The Rule of Four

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The Rule of Four
First edition US cover
AuthorIan Caldwell and Dustin Thomason
CountryUnited States
PublisherThe Dial Press
Publication date
Media typePrint (Hardback, Paperback)
Pages384 pp (first edition, hardback)
ISBN0-385-33711-6 (first edition, hardback)
813/.6 22
LC ClassPS3603.A435 R85 2004
This article relates to the 2004 novel. For the legal practice, see Rule of four.

The Rule of Four is a novel written by the American authors Ian Caldwell and Dustin Thomason, and published in 2004. Caldwell, a Princeton University graduate, and Thomason, a Harvard College graduate, are childhood friends who wrote the book after their graduations.

The Rule of Four reached the top of the New York Times Bestseller list, where it remained for more than six months.

Plot summary[edit]

The book is set on the Princeton campus during Easter weekend in 1999. The story involves four Princeton seniors, both friends and roommates, getting ready for graduation: Tom, Paul, Charlie and Gil. Tom and Paul are trying to solve the mystery contained within an extremely rare, and mysterious book, the Hypnerotomachia Poliphili, which was an incunabulum published in 1499 in Venice, Italy; it is a complex allegorical work written in a modified Italian language frequently interspersed with material from other languages as well as its anonymous author's own made-up words.

Tom, the narrator, is the son of a professor who had dedicated his life to the Hypnerotomachia Poliphili. Throughout the novel, he struggles between being fascinated by the book and trying to pull away from the obsession that drew a rift between his father and his mother and is now causing discord between him and his girlfriend, Katie Marchand. Paul Harris is a young scholar who is writing his senior thesis on the Hypnerotomachia Poliphili and has spent all four of his undergraduate years studying the book and is on the edge of solving the book's mystery. His thesis advisors, Richard Curry and Vincent Taft, were friends and later rivals of Tom's father; Taft and Corelli found, stole, and concealed documents that provided clues to decode the mysterious book.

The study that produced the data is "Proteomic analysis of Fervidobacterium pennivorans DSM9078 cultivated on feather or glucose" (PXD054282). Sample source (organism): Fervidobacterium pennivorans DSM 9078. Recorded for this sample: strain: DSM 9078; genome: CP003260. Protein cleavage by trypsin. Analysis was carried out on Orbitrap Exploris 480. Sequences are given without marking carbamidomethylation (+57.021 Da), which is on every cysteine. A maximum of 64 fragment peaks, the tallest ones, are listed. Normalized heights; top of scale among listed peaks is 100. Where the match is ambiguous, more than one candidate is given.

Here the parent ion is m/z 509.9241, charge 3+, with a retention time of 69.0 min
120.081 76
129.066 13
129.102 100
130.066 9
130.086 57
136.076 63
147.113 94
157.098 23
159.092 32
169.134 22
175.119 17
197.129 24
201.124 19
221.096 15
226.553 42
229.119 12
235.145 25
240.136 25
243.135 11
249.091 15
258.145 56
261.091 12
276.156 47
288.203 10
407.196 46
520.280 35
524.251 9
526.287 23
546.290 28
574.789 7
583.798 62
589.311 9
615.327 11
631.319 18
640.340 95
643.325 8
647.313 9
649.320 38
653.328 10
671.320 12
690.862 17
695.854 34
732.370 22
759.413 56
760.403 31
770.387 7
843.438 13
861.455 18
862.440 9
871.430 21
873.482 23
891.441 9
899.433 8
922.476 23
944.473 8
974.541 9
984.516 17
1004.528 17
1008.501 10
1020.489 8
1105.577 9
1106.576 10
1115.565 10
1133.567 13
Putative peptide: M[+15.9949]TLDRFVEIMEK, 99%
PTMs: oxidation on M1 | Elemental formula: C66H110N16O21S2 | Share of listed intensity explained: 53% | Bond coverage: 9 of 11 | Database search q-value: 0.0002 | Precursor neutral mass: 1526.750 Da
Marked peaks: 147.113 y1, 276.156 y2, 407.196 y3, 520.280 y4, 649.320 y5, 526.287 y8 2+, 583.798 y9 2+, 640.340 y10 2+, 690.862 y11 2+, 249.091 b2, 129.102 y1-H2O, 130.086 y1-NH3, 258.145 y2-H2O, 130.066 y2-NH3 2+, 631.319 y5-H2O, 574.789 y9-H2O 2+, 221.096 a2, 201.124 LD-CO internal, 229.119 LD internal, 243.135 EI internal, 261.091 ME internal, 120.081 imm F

The title refers to a cipher that the characters find was used to encode a hidden message in the Hypnerotomachia, which leads to a secret vault in Rome, Italy of books and art that the author, Francesco Colonna, hid to protect them from Girolamo Savonarola's bonfire of the vanities. It also turns out that Paul's friend Bill Stein and his thesis advisor Vincent Taft were conspiring together to steal Paul's thesis and claim credit for it, and the sealed vault of treasures. They were murdered by Paul's wealthy but unstable benefactor Richard Curry to prevent this from happening. In a struggle with Curry that leads to a fire breaking out at Ivy Club, a Princeton eating club of which Gil is the president, Tom escapes but Paul and Curry are assumed to perish. The remains of a fragment of jawbone, found a few days after the tragic fire, ultimately match Curry's dental records, thus concluding that Curry perished when a gas main exploded due to the fire. Although no remains were ever found that would link to Paul's demise, he was assumed dead when he remained missing after some time. Five years later, Tom, who is still traumatized and has had a failed engagement with another woman, receives an authentic ancient (and unknown) Botticelli canvas in the mail with a mysterious return address neatly printed on the mailing tube. A bit of quick research by Tom revealed that the painting was mailed from Florence, Italy. Another mysterious inscription on the tube, GEN4519, catches Tom's attention at once. After puzzling over its meaning, he finally makes the connection. Genesis Ch 45 Verse 19 in the Holy Bible. It says, "...get your father and come," followed by 45:20 "Never mind about your belongings, because the best of all Egypt will be yours." The painting was sent by Paul. The book ends with Tom preparing to pack for a flight to Florence, Italy, to reunite with Paul.

Critical reception[edit]

The book has been well received by critics, with the New York Times Book Review calling it "the ultimate puzzle book",[1] and several others comparing it positively to The Da Vinci Code.[2] It received an aggregate score of 74 out of 100 (based on 17 reviews) on the review aggregator Metacritic.[3]

See also[edit]


External links[edit]